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Building inspector discovers HabiJax home built on existing slab

23-page report finds numerous issues at Fairway Oaks home after inspection

JACKSONVILLE, Fla. – A third-party certified building inspector released his 23-page report Friday that discovered numerous flaws with one of the HabiJax-built homes in the Fairway Oaks neighborhood, including that the home was built on top of an existing slab.

For over a month, the News4Jax I-TEAM has been digging into reports that show the area in Northwest Jacksonville, in which HabiJax chose to build the 85 homes in 2000, is located near a landfill that may not have been lined in the 1950s.

Within five years after the homes were built by HabiJax and 10,000 volunteers in 17 days, residents said that they noticed their homes were shaking and unsettled, and homeowners also began complaining about cracked slabs, sinking, mold and termites.

Last month, the I-TEAM asked William Chandler of Property 360 LLC, one of Florida’s top building inspectors, to walk through one of the homes in Fairway Oaks, along with the president of the homeowners association and a representative from Jacksonville Area Legal Aid. Chandler measured growing cracks, lowering elevation and even discovered termites at one of the homes. 

I-TEAM: Building inspector finds flaws in HabiJax home

After performing an analysis, Chandler released his report on the findings Friday. 

"There's no doubt in my mind, as I said earlier, we have settlement, differential settlement. We have a slab foundation problem here," Chandler said. 

The report said structural cracking is increasing significantly and the concrete mix used was inadequate. 

Included in the report was the results from a core sampling done of the concrete.

"We started to auger down. We were going to auger to 6 feet," Chandler said. "Thirteen inches and we hit what appears to be another slab."

But Chandler explained they were only able to augur down 13 inches, because they hit concrete.

"My submission is this house was formed and built on top of an existing slab," Chandler said. "It appears to me that there is a slab here. Someone came through, dumped the foot of dirt on it, punk compacted it and then formed and poured his slab."

The report also documents corrosion of metal doors in the neighborhood, which Chandler said could point to the possibility of excessive methane and hydrogen sulfide gas. He performed a quick spot test at the home Friday.

"What I'm getting out of there on this instrument is I'm getting 35 parts per million of methane, 15 parts per million of hydrogen sulfide," Chandler said. "This is a quick sniff test, but just as a standard rule, we don't want to see any."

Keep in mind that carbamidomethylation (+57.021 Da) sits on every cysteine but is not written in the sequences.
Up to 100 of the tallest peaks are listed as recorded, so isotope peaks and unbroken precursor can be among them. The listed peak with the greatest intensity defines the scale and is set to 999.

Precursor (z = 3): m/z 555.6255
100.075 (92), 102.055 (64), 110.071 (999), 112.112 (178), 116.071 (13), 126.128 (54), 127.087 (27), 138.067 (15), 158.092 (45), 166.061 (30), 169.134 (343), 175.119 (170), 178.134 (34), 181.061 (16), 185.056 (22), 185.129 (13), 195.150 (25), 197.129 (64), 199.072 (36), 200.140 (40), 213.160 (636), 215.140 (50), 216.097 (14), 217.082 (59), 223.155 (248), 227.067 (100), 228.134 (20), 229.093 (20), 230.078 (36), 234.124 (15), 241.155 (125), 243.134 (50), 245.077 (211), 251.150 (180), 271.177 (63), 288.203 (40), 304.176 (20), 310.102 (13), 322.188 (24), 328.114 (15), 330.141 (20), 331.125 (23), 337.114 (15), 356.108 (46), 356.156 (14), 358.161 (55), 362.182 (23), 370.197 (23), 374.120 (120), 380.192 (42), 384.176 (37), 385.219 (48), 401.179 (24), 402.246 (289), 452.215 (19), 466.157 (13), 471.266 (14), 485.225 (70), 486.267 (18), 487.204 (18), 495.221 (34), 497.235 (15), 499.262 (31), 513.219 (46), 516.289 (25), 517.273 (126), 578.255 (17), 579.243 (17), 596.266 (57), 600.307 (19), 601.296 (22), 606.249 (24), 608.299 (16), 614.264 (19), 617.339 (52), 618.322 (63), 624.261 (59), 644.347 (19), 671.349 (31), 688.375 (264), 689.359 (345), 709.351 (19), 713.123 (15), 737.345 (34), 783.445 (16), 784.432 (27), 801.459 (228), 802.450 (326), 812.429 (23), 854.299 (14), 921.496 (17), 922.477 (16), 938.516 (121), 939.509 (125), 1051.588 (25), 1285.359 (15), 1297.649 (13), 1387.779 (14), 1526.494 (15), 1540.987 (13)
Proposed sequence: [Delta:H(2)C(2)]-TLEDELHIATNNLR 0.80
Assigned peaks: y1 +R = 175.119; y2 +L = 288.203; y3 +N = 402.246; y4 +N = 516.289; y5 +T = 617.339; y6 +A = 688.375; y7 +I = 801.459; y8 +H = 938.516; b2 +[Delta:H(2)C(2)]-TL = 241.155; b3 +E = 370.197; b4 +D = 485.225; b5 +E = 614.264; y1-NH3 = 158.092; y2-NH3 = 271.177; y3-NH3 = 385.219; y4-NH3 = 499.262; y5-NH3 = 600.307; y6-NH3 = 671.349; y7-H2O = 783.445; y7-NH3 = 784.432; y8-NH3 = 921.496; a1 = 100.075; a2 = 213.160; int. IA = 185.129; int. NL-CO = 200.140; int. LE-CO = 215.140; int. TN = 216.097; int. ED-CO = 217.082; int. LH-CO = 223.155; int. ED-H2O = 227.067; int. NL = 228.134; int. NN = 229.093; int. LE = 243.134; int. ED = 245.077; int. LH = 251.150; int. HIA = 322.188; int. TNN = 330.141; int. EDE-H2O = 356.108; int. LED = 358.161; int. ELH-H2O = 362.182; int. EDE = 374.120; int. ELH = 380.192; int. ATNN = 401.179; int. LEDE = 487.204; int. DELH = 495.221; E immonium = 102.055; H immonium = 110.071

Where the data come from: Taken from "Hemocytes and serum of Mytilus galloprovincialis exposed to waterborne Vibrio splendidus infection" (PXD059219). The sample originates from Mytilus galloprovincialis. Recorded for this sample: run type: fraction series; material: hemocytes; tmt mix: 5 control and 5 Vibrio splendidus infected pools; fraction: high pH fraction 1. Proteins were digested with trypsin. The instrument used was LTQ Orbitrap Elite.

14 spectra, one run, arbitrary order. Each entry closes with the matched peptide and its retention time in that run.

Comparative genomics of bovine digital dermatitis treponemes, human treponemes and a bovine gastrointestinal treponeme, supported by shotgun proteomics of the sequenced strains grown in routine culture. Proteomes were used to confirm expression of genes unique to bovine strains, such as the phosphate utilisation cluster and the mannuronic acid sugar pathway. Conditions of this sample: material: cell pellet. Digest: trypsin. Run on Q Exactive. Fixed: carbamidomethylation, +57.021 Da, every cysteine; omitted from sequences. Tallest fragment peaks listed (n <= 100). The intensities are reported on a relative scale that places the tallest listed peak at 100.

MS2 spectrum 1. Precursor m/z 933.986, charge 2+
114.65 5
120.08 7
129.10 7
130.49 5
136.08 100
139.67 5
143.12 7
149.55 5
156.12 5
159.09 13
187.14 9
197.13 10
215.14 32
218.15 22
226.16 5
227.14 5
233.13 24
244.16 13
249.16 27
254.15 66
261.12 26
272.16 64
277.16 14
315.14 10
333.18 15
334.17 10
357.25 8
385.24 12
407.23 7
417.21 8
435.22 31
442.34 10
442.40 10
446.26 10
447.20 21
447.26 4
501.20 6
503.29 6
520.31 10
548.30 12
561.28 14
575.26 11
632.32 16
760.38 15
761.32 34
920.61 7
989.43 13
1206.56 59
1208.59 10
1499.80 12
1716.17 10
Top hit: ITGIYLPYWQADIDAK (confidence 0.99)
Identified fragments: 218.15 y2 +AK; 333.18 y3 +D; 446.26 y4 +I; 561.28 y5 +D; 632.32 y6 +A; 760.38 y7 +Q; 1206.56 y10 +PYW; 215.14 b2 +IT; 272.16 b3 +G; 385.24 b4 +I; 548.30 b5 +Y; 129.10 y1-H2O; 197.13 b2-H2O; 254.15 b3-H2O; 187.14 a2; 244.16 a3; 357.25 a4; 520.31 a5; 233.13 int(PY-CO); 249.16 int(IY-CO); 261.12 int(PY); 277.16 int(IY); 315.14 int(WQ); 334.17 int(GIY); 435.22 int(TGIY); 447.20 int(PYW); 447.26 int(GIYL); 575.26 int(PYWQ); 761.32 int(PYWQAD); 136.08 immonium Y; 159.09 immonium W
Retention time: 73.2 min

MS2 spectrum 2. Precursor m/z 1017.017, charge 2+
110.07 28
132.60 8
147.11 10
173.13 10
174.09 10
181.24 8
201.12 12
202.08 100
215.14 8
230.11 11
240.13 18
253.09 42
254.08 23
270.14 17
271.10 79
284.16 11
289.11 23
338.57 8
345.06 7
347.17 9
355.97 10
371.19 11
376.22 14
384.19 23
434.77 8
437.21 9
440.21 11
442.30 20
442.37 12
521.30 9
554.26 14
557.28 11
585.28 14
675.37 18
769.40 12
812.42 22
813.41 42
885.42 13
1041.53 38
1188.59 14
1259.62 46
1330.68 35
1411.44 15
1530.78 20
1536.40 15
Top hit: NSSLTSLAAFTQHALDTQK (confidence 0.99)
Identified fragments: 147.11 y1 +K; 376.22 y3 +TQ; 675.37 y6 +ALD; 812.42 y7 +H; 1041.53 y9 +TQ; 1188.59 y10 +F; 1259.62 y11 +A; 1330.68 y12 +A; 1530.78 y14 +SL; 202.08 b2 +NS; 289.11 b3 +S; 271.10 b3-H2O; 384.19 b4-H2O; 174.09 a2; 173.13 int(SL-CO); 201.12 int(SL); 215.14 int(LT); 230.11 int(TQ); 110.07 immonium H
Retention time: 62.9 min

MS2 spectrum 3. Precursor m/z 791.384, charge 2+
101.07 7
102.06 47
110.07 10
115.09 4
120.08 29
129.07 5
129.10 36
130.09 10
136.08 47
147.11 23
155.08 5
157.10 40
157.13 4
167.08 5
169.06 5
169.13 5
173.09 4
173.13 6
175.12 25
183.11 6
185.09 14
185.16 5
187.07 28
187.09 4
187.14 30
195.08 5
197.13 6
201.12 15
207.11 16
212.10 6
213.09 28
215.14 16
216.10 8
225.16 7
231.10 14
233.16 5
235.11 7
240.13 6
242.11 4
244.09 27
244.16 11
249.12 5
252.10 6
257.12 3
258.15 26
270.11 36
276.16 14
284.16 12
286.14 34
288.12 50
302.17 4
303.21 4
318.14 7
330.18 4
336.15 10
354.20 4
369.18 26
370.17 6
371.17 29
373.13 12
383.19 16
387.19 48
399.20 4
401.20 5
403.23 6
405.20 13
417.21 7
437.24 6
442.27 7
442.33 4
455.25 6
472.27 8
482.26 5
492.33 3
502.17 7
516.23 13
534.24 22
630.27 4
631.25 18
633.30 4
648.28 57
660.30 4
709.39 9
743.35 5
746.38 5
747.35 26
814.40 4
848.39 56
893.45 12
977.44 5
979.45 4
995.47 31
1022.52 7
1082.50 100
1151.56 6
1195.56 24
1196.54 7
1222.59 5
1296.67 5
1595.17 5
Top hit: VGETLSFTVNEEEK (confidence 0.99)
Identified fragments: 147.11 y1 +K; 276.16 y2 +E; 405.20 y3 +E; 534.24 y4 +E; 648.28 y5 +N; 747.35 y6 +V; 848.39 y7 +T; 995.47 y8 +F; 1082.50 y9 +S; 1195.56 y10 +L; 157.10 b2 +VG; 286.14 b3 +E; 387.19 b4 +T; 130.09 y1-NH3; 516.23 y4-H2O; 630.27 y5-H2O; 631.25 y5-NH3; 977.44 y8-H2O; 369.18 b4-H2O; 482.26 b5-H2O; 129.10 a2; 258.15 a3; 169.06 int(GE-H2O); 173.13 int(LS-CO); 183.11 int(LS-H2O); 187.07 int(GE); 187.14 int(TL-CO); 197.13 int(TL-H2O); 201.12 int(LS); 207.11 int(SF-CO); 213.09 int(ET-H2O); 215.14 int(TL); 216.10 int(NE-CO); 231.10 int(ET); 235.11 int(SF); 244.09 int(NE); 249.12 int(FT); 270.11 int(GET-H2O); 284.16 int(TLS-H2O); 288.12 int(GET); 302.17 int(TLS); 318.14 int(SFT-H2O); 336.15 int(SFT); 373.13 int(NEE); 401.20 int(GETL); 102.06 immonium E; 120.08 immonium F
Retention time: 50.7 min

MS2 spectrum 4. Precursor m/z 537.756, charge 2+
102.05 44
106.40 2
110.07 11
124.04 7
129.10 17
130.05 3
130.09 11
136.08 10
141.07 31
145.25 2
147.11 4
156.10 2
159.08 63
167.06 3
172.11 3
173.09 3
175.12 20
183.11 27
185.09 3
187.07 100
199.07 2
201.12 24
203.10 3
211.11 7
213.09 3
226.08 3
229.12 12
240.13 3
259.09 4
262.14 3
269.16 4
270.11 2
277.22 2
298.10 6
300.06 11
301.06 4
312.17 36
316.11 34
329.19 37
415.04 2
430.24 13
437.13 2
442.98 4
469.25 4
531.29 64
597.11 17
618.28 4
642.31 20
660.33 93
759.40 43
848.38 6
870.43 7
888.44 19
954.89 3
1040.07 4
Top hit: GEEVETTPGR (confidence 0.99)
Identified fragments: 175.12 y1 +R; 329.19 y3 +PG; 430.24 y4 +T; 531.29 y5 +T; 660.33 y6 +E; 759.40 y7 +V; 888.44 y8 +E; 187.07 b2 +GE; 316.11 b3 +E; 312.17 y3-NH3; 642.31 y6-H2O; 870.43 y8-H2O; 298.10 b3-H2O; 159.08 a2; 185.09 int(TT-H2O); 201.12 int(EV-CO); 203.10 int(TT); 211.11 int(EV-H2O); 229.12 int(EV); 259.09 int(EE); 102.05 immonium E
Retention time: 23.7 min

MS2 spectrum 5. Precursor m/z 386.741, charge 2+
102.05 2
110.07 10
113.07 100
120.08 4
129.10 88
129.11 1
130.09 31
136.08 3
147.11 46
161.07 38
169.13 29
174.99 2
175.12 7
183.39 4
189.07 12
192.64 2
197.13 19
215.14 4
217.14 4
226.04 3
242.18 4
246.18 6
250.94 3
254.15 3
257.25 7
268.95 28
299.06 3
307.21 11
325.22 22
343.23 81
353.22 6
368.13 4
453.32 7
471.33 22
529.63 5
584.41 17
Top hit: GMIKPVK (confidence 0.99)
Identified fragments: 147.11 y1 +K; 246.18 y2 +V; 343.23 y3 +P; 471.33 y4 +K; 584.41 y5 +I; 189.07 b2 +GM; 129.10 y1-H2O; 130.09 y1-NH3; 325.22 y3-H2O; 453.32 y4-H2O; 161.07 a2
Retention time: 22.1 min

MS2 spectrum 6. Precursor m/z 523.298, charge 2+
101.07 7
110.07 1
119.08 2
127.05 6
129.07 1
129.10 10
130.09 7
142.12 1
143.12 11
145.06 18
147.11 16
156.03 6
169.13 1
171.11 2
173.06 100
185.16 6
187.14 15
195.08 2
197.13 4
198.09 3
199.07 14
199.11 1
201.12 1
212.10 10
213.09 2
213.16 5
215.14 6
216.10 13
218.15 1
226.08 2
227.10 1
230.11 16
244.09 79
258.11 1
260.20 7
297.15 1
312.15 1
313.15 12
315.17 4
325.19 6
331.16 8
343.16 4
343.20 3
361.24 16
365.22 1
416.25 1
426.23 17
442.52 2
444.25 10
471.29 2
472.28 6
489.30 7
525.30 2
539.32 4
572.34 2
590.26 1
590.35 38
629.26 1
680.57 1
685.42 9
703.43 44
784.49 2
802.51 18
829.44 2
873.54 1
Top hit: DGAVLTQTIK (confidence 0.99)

He then tried another air sampling. 

"This one actually went up to 200 parts per million," Chandler said. 

The findings also showed that the structure of the home is deficient and will require significant and reoccurring repairs. 

The I-TEAM asked Chandler if the home he inspected would be worth the nearly $50,000 he believes would be needed to make repairs.

"It would not be a home that I would recommend for repair, simply because there's no long-term guarantee," Chandler said. 

Chandler informed the homeowner, Detrese Mixon, that her home was a loss. She said those words were hard to hear. 

"You put your livelihood and everything into this home to make it into this home," Mixon said. "But it's a bunch of trash. So all the money that we put into it, all the mortgages, it's all out the window. It's worth nothing. This house is worth nothing."

Chandler said he's concerned about what's next for the homeowners.

"It's quite possible that at some point in time, the insurance carrier may determine the house is un-insurable with structural issues," Chandler said.

Mixon said that's what happened to her last year. When she first pulled up her carpet and found large cracks, she called her insurance company and it came to check out the home.

"He did the investigation and looked at all the cracks and he said, 'No ma'am, we don't cover this,'" Mixon said.

Two months later, Mixon said she was dropped -- something that Chandler said might happened to other Fairway Oaks homeowners. 

"Say you had a major wind event here and you lost your roof. It's quite possible that the insurance adjuster can come out here to investigate. And they see issues like this, they could determine that your roof may not blown off had you not had all the other structural issues," Chandler said.

Since some of the residents are still being represented by Jacksonville Area Legal Aid, Habitat for Humanity of Jacksonville is not commenting.

Councilwoman Katrina Brown walked through Fairway Oaks Thursday. She said she plans to urge her colleagues not to allocate any money to HabiJax until residents are paid for repairs or relocated.